In moving the Second Reading of this Bill the Minister emphasised the statement that every State takes powers substantially similar to those sought for under this Bill. Every Government, he said, must take note of and deal with tendencies— not alone overt acts, but tendencies. I took particular note of that because, in respect particularly to the antiseditious sections, it is in respect to the tendencies that I am in the strongest possible opposition to the Second Reading of this Bill. Progress in society arises from a conflict between tendencies—rival tendencies— and I suppose the stability which the Minister seeks comes from the supremacy of the advocates of one tendency over an opposing tendency, and that act of supremacy practically lays the foundation for further instabilities. I suggest to the Dáil that they ought to consider the effect in future—in this discussion I want to emphasise the future—by re-enacting in 1925 these anti-sedition Acts, of giving power to what may become privileged elements in the community to repress and contain within narrow areas the rising spirit of progress, or what is deemed to be so by the persons advocating certain progressive ideas. It is by the suppression which Ministries effect— the suppression or repression of popular movements—that revolution takes place.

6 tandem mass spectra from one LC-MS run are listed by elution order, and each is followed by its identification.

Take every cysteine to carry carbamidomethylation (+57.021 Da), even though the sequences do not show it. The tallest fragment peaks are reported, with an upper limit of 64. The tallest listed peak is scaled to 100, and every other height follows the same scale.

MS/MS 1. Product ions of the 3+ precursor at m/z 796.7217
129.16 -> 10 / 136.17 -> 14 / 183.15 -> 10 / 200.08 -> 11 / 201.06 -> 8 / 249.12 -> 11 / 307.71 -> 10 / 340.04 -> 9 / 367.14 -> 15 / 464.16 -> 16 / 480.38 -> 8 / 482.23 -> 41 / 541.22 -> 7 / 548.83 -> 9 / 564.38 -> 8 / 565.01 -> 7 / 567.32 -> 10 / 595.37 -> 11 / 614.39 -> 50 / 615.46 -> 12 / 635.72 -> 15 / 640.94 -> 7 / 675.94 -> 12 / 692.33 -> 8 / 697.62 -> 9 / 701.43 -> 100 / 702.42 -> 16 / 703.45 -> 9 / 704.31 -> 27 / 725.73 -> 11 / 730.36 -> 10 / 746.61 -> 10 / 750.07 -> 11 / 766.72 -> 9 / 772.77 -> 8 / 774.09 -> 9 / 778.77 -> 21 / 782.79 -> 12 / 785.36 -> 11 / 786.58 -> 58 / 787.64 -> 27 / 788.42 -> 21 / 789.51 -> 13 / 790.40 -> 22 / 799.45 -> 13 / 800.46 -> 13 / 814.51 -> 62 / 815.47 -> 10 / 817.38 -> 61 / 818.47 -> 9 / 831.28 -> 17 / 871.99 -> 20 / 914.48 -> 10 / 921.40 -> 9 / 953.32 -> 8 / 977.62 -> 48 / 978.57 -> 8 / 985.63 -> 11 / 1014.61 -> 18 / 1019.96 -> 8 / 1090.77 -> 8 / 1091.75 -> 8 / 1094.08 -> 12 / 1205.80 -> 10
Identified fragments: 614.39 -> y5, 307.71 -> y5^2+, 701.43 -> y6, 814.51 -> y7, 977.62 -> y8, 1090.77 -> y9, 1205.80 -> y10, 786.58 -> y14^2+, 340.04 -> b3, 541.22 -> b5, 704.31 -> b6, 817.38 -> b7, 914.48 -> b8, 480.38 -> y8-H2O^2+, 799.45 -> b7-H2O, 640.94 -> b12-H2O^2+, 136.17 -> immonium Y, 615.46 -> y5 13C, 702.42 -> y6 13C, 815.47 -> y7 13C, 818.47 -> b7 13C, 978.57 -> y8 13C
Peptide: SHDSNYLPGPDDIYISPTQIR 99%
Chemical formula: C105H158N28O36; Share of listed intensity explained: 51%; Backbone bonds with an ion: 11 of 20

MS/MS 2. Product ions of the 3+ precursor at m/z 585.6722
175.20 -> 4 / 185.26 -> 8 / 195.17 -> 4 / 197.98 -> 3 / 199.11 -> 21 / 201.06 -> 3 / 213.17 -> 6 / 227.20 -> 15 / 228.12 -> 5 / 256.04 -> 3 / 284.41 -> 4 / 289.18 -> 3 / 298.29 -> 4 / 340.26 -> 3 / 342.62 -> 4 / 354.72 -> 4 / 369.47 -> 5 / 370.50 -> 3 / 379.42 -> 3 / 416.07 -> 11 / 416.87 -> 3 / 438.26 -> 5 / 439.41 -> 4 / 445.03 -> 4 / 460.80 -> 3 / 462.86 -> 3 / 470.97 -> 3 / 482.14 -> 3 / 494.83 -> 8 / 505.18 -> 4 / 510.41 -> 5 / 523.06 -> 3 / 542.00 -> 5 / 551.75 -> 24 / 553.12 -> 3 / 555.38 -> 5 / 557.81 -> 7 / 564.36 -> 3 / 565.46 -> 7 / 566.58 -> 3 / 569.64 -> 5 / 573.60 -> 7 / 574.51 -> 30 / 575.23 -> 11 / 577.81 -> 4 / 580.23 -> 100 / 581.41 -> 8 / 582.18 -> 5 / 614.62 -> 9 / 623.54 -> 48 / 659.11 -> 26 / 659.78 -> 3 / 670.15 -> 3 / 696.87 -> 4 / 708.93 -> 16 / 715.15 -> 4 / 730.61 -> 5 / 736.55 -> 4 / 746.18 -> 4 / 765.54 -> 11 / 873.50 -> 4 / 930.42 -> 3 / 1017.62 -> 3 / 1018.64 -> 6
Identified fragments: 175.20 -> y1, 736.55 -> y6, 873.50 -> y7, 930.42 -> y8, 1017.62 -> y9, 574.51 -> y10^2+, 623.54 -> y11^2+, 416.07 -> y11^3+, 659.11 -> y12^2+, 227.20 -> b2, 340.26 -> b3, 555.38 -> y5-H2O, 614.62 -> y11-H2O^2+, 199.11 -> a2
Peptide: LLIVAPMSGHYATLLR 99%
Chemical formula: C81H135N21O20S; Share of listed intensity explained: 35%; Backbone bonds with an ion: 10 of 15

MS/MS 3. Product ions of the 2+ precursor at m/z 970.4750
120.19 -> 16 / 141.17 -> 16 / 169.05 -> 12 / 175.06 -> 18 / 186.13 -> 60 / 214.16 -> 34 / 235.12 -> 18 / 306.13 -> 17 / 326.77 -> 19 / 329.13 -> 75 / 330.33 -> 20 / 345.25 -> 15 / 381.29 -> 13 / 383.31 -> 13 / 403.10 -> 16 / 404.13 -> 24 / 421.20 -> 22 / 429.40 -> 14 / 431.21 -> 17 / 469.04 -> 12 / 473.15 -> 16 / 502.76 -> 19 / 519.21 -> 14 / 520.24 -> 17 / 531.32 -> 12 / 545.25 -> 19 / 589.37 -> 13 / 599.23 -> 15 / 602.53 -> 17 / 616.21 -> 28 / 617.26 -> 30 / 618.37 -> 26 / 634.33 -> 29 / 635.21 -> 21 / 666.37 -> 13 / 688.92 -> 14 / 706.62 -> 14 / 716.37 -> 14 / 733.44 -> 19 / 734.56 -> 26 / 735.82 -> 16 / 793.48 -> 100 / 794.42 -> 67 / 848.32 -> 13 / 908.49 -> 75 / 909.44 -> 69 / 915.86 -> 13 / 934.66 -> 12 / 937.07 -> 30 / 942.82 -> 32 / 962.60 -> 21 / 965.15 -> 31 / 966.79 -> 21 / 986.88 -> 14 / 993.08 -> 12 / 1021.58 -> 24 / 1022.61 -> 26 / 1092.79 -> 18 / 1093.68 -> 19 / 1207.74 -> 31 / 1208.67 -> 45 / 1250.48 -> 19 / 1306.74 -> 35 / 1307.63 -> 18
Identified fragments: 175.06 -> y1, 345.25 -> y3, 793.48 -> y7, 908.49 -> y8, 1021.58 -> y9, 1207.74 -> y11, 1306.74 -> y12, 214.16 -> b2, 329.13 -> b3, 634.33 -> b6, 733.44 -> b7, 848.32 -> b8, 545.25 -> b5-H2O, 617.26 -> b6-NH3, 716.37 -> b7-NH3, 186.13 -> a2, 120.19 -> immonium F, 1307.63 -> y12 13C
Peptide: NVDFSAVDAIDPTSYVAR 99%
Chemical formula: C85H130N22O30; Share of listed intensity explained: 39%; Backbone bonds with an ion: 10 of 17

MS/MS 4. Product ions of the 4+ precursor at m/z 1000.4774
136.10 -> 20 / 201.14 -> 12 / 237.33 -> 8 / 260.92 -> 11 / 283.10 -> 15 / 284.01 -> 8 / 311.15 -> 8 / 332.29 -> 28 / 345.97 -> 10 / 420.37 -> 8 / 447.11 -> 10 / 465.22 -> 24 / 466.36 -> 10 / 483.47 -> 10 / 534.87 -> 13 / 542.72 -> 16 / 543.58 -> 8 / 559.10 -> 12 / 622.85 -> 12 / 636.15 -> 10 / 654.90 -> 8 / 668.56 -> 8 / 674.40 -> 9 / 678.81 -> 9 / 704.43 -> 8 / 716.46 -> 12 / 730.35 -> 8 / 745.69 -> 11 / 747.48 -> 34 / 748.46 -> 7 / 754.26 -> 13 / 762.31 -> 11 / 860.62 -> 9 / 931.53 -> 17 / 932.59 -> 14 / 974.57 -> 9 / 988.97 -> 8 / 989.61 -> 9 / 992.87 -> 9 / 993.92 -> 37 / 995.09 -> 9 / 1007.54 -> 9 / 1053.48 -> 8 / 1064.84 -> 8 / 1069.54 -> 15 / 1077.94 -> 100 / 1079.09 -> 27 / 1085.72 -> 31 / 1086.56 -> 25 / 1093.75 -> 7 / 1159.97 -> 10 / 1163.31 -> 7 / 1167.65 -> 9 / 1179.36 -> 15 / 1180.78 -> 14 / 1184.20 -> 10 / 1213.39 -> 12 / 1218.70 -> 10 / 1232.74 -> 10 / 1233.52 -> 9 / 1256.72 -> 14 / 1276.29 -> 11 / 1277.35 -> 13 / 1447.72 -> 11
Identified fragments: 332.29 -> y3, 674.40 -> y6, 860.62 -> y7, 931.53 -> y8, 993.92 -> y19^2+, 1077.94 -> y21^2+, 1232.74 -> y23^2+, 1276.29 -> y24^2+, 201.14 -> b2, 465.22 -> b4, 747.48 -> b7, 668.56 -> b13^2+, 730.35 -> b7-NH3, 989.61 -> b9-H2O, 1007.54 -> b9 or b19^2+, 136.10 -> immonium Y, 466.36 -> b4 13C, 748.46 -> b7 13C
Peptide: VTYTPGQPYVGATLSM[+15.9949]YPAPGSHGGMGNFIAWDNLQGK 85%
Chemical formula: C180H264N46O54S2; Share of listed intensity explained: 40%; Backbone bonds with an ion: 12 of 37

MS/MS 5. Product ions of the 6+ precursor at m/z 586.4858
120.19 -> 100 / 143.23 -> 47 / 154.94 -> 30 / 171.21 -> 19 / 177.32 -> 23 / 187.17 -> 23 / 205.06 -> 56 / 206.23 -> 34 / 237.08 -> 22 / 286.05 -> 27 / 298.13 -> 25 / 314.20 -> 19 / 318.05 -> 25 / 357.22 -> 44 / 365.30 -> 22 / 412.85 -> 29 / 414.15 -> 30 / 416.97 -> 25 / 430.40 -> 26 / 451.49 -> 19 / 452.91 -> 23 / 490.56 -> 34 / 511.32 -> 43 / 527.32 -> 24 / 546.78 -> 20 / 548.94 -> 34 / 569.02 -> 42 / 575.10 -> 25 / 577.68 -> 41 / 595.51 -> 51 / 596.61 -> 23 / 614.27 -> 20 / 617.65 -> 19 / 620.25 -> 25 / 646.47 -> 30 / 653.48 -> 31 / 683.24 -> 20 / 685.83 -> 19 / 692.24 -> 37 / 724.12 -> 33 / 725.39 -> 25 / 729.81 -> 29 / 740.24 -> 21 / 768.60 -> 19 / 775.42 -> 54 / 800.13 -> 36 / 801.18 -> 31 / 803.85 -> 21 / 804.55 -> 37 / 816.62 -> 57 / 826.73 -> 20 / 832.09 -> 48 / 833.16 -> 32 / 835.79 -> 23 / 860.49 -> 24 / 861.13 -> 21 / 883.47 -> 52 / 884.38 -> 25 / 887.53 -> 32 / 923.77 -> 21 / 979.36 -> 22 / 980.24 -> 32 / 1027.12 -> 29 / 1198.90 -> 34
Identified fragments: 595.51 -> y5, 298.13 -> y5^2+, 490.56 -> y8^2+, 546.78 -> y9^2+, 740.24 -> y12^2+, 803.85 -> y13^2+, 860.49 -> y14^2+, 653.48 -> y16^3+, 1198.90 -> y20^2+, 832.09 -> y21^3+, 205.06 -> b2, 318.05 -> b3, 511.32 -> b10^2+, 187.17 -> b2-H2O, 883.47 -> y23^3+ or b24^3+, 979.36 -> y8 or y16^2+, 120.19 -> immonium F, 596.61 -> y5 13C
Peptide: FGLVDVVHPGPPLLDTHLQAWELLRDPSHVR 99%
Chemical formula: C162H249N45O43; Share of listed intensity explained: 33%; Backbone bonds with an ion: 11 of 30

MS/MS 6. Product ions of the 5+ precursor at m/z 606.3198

I want the Dáil to bear in mind what the tendency of the moment appears to be. We have had a period, extending over a few years, of mental flux and unsettlement. It was hoped and believed that that period was passing and that there was a subsiding and, if one might say so, a consolidation, or tendency towards consolidation. If we, by a definite Act, help, in the reformation of public thought and ideas, to make it appear that this Legislature is assisting in reaction and the stabilisation of old, crusted Tory forms, then we are laying up for ourselves evils which, I think, it will cost the country a very great deal to overcome.
I think it is true to say that the history of society, in civilised countries at any rate, has been the history of struggles between popular movements and Ministries, as the authority representing privileged classes. What we are now asked to do is to give authority to Ministries for the present, and in the future, to use what power is contained in this Bill to repress popular tendencies. It always has been called sedition. Every movement of a popular character has been called seditious, and it only depends upon the character of the Ministry for the time and, one may say, possibly the lead that the legislature gives to the judiciary of the time, to decide whether the policy of repression is to be carried through and whether all popular movements are going to be driven underground. I said yesterday, that, in the main, the powers that are sought under this Bill do already exist; they have existed for more than a century, and, in some cases, for several centuries.